I'm only curious here, and my knowledge of DTRACE are very limited. But are you sure that DTRACE wants to see faults, possibly handled by vm_fault()? Or by pcb_onfault()... ?

sys/arm/arm/trap-v6.c
311

Also, i don't think that this is right place for KDTRACE_HOOKS.
Everything before line 353 (in original file, " if (__predict_false((td->td_pflags & TDP_NOFAULTING) != 0)) {"
is extreme hot path.

  • pmap_fault() emulates MODIFY and ACCESSED bits in PTE, and I'm sure that these traps are not subject for dtrace.
  • pmap_fault() also protect us from endless recursive loop - if faulted address is in mapped page table region, then any access to it ends with trap recursion and stack overflow.
  • FAULT_EA_IMPREC is asynchronous, its not executed in context of faulting instruction. There is no way to recovery from it.

Can you be, please, little more specific for
"abort_handler - didn't call the dtrace_trap() function early enough to handle faults caused by DTrace " ?

Which faults are not handled if KDTRACE_HOOKS is on original location?
I'm only curious here, and my knowledge of DTRACE are very limited. But are you sure that DTRACE wants to see faults, possibly handled by vm_fault()? Or by pcb_onfault()... ?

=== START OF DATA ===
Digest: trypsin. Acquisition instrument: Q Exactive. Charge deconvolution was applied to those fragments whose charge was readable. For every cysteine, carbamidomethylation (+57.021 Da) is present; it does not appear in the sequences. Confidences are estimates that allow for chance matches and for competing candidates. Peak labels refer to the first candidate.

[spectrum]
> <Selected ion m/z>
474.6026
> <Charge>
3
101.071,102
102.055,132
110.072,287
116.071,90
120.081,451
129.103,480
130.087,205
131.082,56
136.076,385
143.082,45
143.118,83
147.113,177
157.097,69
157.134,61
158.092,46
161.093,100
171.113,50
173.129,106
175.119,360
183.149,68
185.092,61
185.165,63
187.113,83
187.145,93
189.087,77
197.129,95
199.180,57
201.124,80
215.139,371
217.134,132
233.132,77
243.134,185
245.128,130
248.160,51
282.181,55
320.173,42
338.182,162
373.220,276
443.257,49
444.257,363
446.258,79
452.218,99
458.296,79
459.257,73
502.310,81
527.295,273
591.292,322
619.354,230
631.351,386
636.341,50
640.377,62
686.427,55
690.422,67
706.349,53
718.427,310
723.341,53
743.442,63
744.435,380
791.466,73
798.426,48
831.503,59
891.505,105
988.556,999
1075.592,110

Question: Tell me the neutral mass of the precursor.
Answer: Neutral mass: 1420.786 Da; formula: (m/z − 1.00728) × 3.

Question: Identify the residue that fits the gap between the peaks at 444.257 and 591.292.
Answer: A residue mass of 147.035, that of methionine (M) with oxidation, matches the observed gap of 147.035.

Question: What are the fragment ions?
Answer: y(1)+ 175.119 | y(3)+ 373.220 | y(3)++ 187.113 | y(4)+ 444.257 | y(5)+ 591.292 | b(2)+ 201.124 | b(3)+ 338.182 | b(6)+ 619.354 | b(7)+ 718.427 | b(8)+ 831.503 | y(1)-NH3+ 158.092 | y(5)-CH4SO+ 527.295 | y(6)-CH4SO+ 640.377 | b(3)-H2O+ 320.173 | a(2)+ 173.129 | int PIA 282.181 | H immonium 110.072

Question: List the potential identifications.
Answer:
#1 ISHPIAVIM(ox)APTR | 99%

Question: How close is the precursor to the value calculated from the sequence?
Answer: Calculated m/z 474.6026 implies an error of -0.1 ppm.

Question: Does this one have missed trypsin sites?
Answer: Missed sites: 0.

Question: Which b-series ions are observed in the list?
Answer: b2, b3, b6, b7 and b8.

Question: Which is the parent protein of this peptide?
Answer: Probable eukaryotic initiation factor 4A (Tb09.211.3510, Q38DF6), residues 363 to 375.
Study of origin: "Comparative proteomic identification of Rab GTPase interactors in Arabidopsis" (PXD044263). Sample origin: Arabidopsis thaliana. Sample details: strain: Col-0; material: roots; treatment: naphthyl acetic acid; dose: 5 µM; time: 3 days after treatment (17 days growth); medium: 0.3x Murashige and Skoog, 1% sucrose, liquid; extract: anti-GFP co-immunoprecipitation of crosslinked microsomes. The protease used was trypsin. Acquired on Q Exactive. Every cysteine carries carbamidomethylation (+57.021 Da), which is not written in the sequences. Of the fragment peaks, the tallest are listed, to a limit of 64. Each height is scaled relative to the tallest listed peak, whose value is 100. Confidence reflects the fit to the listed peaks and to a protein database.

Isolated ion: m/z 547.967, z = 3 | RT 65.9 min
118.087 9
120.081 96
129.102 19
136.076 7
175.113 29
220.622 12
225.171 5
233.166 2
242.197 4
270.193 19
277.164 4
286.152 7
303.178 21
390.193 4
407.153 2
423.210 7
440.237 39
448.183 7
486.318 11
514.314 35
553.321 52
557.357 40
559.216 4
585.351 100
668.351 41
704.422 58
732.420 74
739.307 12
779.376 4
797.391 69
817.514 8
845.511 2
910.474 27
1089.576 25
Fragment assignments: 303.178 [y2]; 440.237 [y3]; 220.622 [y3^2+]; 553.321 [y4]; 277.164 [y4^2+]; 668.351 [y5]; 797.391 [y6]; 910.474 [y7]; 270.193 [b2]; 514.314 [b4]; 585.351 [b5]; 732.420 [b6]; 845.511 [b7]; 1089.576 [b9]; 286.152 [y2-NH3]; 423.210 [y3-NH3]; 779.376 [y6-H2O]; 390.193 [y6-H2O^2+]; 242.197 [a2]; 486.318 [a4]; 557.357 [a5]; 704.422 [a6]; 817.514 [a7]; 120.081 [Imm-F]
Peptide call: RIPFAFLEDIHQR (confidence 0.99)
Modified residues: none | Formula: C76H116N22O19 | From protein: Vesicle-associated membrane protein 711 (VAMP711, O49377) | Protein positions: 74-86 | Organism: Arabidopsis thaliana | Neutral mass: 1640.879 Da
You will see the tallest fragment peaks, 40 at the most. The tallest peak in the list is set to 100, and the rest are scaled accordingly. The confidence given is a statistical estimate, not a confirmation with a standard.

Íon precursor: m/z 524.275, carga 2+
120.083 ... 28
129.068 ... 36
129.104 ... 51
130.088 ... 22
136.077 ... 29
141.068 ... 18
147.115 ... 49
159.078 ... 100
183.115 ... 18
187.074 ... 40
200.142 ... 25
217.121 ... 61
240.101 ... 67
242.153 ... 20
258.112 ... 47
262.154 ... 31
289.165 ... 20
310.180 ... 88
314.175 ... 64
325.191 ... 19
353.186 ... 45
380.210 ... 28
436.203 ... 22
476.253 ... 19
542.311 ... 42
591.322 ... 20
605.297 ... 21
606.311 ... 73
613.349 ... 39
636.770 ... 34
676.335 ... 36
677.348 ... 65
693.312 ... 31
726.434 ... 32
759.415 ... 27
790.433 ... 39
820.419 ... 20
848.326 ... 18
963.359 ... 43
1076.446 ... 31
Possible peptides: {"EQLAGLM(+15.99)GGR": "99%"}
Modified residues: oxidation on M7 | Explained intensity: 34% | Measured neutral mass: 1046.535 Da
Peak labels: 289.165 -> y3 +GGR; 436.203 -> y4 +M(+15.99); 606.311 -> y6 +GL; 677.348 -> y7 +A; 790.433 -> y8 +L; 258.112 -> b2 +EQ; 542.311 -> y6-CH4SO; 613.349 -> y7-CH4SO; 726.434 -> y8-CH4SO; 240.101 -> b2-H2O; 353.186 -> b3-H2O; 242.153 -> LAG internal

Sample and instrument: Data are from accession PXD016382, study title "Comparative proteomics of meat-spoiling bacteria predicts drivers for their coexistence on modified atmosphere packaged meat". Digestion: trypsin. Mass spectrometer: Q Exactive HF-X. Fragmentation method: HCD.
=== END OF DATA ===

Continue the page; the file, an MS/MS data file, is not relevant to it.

DTrace is designed for safe in-production analysis, that means that DTrace should not bring the system down. When DTrace probe's fire they execute in a restricted environment call "probe context". For these purposes, the important point is that probe context occurs in kernel and only accesses wired pages.

In my example a malformed script results in a memory access to 0x02. The resulting translation fault brings the system down. This should not happen.

dtrace_trap() tests whether the system is in probe context, by checking the flag cpu_core[curcpu].cpuc_dtrace_flags & CPU_DTRACE_NOFAULT. If this is set the translation fault should not be handled by the normal code path, instead the DTrace error probe should fire and the DTrace script resume processing.

In the original code dtrace_trap() was called from abort_fatal(). abort_fatal() is never called for translation faults (or alignment faults). It would be possible to populate the aborts array with handlers that call dtrace_trap() infor L1 and L2 translation faults and alignment faults, but I think that this is a bit messy. Other architectures handling dtrace_trap() immediately on entering the trap handler (I'll expand on this point when replying to the other comment).

sys/arm/arm/trap-v6.c
318